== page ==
Three firms authorized for $12.5 million in incentives, could create 815 new jobs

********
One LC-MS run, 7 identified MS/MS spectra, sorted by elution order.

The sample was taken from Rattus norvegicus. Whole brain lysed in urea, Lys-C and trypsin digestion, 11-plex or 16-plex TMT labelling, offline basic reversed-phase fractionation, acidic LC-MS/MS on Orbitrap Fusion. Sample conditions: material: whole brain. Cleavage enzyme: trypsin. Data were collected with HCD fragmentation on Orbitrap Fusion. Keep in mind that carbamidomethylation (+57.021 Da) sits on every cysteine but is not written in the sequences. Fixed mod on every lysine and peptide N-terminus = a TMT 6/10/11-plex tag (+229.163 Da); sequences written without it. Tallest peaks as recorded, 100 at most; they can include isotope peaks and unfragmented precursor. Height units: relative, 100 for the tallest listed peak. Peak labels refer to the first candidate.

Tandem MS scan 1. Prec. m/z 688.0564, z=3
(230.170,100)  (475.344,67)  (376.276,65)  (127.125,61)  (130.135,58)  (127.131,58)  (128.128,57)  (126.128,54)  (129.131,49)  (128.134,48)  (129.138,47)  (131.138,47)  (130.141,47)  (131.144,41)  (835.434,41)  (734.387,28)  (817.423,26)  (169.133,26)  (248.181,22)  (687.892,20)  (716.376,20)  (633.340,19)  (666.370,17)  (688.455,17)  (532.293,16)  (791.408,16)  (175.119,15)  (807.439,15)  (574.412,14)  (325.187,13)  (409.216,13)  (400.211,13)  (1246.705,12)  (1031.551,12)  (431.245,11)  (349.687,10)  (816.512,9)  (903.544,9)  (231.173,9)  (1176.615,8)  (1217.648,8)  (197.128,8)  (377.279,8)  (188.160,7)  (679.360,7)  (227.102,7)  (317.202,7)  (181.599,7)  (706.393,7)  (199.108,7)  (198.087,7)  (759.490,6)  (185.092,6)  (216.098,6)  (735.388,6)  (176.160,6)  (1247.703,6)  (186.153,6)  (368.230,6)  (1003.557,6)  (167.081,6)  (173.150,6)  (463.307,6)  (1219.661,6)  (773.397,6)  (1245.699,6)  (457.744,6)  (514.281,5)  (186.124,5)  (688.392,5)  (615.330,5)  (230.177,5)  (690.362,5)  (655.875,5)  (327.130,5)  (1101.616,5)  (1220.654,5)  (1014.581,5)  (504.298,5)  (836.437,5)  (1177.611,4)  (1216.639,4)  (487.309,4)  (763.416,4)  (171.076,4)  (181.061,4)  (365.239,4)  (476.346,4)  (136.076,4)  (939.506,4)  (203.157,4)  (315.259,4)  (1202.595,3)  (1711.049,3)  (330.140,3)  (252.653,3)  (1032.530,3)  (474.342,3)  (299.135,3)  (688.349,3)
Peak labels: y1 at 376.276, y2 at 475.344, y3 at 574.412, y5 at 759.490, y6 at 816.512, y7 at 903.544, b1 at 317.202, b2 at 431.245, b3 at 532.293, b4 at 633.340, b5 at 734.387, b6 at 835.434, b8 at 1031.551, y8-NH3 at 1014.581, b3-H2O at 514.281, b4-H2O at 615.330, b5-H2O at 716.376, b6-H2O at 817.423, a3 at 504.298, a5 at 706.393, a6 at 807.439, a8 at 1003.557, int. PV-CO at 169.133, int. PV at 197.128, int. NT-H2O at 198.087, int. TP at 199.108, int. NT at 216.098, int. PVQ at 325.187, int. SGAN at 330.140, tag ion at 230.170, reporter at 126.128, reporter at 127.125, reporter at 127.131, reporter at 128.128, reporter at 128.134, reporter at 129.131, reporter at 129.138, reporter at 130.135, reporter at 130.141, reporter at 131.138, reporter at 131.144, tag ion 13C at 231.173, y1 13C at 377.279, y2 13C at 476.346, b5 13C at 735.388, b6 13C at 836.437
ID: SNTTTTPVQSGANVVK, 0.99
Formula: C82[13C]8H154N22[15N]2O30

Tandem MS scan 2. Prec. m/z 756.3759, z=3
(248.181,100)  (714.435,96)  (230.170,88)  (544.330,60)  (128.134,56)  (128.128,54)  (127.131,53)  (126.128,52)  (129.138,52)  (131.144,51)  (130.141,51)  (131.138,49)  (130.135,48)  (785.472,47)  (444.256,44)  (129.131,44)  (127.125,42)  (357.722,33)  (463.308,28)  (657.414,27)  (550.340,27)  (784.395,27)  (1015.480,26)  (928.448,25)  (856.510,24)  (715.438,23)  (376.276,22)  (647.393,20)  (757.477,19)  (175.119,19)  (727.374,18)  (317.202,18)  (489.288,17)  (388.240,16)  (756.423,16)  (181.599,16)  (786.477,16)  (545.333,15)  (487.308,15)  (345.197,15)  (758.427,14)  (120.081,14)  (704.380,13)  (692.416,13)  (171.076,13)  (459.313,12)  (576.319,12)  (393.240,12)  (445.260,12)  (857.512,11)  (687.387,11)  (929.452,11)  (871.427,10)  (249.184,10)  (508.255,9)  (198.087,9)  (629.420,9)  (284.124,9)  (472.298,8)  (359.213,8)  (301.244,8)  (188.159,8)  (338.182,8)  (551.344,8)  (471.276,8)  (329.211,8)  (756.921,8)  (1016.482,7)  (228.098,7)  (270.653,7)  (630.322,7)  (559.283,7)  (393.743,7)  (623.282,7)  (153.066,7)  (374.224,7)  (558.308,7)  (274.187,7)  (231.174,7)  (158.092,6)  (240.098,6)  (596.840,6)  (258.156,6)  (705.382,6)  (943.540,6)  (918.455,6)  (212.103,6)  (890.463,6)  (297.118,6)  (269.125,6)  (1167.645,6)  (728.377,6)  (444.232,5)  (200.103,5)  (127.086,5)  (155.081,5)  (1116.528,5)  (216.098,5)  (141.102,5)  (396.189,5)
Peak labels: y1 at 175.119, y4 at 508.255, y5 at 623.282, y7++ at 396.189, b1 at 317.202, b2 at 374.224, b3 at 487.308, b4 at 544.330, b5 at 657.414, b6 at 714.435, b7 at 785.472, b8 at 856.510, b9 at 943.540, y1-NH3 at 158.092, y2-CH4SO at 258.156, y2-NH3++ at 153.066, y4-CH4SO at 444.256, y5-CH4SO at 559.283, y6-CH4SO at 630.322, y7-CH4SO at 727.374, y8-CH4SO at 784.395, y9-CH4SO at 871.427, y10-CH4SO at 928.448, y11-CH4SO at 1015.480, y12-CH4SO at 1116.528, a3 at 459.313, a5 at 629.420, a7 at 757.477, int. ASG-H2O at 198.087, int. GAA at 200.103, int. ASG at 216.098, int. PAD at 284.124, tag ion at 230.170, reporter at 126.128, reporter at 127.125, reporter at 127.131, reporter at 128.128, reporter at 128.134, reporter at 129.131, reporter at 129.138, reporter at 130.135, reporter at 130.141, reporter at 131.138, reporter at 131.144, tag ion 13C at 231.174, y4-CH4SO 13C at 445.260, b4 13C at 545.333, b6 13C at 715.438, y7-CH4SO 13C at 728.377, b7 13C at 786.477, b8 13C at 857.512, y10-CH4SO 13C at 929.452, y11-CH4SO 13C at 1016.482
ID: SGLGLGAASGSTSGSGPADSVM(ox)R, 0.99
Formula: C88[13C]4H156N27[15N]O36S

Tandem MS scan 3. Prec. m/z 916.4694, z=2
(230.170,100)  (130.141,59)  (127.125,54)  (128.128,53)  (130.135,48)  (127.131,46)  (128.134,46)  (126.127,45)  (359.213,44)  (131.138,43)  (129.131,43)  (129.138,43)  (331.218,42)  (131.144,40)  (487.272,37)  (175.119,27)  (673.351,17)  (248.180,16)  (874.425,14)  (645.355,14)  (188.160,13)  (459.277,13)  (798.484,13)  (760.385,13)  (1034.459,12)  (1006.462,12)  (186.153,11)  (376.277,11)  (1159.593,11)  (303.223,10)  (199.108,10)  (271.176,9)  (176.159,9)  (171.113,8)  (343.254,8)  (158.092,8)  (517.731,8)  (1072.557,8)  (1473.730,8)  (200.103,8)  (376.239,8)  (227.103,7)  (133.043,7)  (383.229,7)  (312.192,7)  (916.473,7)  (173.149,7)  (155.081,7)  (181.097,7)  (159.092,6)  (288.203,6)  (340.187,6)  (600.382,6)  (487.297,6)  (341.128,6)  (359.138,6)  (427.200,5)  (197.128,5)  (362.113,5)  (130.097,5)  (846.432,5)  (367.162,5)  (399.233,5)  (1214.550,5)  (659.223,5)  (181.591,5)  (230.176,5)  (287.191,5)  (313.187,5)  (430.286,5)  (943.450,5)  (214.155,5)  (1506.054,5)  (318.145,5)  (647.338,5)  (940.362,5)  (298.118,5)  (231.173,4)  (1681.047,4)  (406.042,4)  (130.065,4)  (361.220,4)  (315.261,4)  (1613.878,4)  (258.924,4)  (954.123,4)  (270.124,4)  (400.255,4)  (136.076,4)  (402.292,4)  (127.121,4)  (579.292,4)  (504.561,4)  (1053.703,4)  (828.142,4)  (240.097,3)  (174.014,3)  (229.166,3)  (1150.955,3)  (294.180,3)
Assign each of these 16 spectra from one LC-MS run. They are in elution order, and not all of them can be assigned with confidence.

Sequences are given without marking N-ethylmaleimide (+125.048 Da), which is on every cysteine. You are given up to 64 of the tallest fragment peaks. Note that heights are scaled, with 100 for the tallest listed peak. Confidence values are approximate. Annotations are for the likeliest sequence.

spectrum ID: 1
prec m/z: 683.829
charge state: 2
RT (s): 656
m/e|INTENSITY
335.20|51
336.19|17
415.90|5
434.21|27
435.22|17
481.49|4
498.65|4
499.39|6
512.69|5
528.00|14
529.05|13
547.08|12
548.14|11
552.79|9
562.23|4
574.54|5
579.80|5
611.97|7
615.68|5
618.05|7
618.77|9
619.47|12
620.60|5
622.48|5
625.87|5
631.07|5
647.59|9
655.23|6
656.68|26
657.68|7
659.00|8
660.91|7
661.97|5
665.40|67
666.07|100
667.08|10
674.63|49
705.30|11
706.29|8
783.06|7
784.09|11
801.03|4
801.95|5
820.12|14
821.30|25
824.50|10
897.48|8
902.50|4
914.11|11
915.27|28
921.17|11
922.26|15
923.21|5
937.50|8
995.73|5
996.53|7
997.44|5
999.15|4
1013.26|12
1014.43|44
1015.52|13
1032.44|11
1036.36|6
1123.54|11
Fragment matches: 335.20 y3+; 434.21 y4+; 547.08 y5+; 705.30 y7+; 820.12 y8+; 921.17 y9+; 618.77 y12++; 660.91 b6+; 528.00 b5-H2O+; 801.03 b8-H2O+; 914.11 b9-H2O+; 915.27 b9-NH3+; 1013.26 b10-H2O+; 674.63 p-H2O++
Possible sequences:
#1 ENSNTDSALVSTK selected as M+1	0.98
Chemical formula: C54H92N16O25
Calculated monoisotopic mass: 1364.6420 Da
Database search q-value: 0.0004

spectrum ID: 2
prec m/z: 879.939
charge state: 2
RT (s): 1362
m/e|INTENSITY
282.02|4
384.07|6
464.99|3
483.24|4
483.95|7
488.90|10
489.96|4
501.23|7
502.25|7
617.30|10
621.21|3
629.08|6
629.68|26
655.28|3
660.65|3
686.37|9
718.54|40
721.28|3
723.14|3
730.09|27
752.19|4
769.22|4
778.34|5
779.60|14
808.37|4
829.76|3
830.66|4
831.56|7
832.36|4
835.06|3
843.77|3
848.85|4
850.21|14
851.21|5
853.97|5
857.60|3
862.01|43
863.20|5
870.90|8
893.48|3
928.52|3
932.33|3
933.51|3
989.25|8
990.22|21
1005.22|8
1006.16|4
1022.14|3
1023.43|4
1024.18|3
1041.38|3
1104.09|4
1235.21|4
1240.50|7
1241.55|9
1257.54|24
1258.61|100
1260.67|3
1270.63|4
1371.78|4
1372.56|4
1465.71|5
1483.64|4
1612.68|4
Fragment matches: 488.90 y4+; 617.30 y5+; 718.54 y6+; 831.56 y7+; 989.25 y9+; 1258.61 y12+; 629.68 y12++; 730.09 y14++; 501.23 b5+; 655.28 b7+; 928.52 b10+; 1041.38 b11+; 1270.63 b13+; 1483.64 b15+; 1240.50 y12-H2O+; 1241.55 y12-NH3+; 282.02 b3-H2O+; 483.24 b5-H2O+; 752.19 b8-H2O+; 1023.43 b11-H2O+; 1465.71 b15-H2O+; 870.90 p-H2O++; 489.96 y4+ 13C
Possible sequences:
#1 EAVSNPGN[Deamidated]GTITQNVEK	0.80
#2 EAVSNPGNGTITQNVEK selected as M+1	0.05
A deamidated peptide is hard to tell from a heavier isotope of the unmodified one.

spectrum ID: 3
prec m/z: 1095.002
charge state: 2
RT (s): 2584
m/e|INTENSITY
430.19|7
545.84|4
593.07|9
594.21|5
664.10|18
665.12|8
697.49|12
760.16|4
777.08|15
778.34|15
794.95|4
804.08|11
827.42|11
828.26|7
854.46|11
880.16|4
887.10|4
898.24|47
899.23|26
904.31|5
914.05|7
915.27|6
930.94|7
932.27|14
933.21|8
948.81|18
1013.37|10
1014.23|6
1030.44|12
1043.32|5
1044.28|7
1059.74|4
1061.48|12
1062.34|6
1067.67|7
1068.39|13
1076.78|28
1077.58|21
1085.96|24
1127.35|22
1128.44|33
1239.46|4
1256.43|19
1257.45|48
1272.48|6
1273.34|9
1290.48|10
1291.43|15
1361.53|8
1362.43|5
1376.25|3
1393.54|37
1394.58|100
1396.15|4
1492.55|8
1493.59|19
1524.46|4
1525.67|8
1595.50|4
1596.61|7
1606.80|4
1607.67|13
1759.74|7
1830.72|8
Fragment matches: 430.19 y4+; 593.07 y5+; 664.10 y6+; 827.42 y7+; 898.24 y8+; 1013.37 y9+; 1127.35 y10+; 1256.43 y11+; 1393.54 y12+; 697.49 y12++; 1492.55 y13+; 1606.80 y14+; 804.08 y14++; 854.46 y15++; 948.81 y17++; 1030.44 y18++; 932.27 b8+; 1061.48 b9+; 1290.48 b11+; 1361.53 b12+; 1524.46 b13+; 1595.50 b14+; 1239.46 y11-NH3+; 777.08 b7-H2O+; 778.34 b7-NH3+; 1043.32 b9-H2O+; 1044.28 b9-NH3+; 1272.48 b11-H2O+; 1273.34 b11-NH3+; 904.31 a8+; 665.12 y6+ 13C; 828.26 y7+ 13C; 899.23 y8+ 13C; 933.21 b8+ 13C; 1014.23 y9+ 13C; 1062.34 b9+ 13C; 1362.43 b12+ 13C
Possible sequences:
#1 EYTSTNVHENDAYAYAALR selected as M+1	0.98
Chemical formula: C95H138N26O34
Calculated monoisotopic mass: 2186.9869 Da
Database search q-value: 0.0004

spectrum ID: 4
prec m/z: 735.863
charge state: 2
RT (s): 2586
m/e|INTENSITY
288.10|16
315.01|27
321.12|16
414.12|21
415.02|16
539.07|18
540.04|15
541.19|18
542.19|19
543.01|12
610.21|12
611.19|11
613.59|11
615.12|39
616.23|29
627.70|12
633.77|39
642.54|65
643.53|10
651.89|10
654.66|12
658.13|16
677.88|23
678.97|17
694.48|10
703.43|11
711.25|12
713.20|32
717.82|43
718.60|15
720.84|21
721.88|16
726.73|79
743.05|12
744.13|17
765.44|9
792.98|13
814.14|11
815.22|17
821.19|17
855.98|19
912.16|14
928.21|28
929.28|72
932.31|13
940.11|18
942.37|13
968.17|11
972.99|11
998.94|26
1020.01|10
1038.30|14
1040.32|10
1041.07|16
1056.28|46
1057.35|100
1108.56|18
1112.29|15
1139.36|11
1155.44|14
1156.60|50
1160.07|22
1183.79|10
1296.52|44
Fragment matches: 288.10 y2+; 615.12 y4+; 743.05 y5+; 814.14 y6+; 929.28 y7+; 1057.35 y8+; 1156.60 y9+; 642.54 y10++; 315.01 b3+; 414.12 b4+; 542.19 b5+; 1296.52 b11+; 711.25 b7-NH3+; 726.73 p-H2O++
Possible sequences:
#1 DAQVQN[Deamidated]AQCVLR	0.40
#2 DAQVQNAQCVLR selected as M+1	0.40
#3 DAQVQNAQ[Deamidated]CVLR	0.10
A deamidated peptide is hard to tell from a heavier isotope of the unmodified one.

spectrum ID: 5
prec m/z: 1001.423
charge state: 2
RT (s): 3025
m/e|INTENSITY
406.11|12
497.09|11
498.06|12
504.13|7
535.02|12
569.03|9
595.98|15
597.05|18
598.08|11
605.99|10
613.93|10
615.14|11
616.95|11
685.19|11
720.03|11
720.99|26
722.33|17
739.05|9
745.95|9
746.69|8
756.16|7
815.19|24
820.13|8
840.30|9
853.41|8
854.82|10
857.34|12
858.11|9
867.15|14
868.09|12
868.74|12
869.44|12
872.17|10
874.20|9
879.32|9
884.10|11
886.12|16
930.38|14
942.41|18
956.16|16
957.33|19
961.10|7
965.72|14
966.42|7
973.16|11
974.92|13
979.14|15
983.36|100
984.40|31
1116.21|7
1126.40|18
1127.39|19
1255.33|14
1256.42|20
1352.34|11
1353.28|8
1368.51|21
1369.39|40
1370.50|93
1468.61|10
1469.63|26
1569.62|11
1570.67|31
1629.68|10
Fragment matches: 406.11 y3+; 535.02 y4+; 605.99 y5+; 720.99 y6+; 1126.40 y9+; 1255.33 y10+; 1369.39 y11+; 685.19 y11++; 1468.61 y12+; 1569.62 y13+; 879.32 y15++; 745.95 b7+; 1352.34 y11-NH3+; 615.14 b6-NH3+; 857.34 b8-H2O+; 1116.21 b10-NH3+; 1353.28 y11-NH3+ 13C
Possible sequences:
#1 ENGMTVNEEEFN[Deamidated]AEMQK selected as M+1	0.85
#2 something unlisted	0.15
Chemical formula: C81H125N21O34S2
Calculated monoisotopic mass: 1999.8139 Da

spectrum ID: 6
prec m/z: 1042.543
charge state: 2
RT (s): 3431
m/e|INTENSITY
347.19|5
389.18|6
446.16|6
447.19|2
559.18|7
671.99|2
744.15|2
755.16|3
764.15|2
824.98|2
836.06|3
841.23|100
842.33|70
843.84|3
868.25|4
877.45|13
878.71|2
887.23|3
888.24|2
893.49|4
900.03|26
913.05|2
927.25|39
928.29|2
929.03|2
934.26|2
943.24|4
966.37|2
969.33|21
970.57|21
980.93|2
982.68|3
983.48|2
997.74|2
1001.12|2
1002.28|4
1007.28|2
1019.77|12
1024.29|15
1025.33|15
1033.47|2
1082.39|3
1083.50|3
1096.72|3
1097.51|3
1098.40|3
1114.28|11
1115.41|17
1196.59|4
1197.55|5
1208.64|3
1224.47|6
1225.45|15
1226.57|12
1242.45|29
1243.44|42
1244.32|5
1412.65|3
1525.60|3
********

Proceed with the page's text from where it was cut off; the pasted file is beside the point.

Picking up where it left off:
first_imgA start-up solar panel manufacturer; a homegrown internet marketing firm; and an industrial pump manufacturer have been authorized to earn more than $12.5 million worth of state job creation incentives. A fourth firm’s application was denied. Governor Douglas and legislative leaders recently increased the amount of money available for incentives, thus allowing incentive levels to reach all three companies.The companies, if they grow in or locate in Vermont, could create 815 new jobs over the next five years, according to officials with the Vermont Economic Progress Council, which authorized the incentives on Thursday.“These are Initial Approvals, but they are in important step forward in securing these jobs for Vermont,” said Karen L. Marshall, Chairwoman of the Vermont Economic Progress Council. “If created, these 815 jobs would represent more than 6% of the positions that were lost during the recession. This kind of growth is unprecedented. ”Internet marketing company of Burlington was authorized for $3.5 million in incentives to expand and grow its workforce; pump maker Hayward Tyler for $1.1 million to expand its manufacturing presence in Vermont; and start-up photovoltaic manufacturer Skypoint Solar was authorized for up to $7.9 million in Green VEGI incentives to set up research and development and manufacturing of thin-film photovoltaic technology.“This is a critical piece of our financing plan as we move forward,” said John R. Tuttle, Skypoint’s CEO. “There is still a lot more work to do but these incentives definitely make our next steps easier and will help ensure that, when our financing is in place and final decisions are made, the project occurs in Vermont.”Hayward Tyler, headquartered in Luton, England, makes specialty industrial pumps and has facilities in Europe, China, India and Vermont.“Our parent company is evaluating its options for expanding manufacturing capacity, and these incentives are sure to be an important consideration during those deliberations,” said Vince Conte, Hayward Tyler General Manager.Founded in Burlington in 1997, is today the global leader in Internet marketing solutions for the automotive industry.The wellness-focused and culture-rich company now employs over 310 at its state-of-the-art, green certified 60,000-square foot downtown headquarters at Howard and Pine Streets.“ will continue to grow fast,” said David Stetson, CFO.  “These incentives will help ensure that growth occurs here in Vermont.”“Once our Board of Directors has acted, there will be no hesitation whatsoever in creating high-paying jobs that will further strengthen’s lead in the market,” said founder, president, and CEO Mark Bonfigli. “We will put this money to work and we really feel that is a company that Vermonters can be proud of as it continues to grow over time.”A fourth firm that applied for incentives, Business Financial Publishing, an online information service for investors, had its application denied on the grounds that it did not meet the “but for” test required by law.The initial approvals do not guarantee the authorization of incentives. The applicants must make location and other decisions, in some cases obtain debt or equity financing, firm up their plans, and submit Final Applications for consideration by VEPC. These approvals will reserve $12.5 million of the $23 million 2010 cap for these projects, as approved by the Emergency Board on January 22.     Under reforms proposed by Governor Jim Douglas in 2006 and passed by the General Assembly, the VEGI economic incentives are authorized based on potential job creation and capital investments that must occur before the company earns the incentives and then the company receives incentive installments over a period of years.The companies are eligible to earn the job creation incentives only if they meet and maintain payroll, employment and capital investment targets each year. Overall, these projects could create 815 new full-time jobs, $47.5 million in new payroll, and $195.7 in new capital investment over five years.The Council approved the applications after reviewing nine program guidelines and applying a rigorous cost-benefit analysis which showed that because of the economic activity that will be generated by these projects, even after payment of the incentives the State will realize a minimum net increase in tax revenues of $4.9 million over five years.The Council also determined that these projects would not occur or would occur in a significantly different and less desirable manner if not for the incentives being authorized, the “but for” test.“The fact that the Council turned down an application on that basis demonstrates the scrutiny that applicants face and careful deliberations that take place,” Marshall said. “We are grateful that the Emergency Board voted to allow VEPC to exceed the $10 million cap on the program so that incentives could be authorized for these projects.”The Vermont Economic Progress Council is an independent board consisting of nine Vermont citizens appointed by the governor, and two members appointed by the House of Representatives and the Senate, that considers applications to the state’s economic incentive programs.The Council is attached to the Vermont Agency of Commerce and Community Development, whose mission is to help Vermonters improve their quality of life and build strong communities.For more information, visit: is external)Source: Vermont Commerce Agency. 1.29.2010last_img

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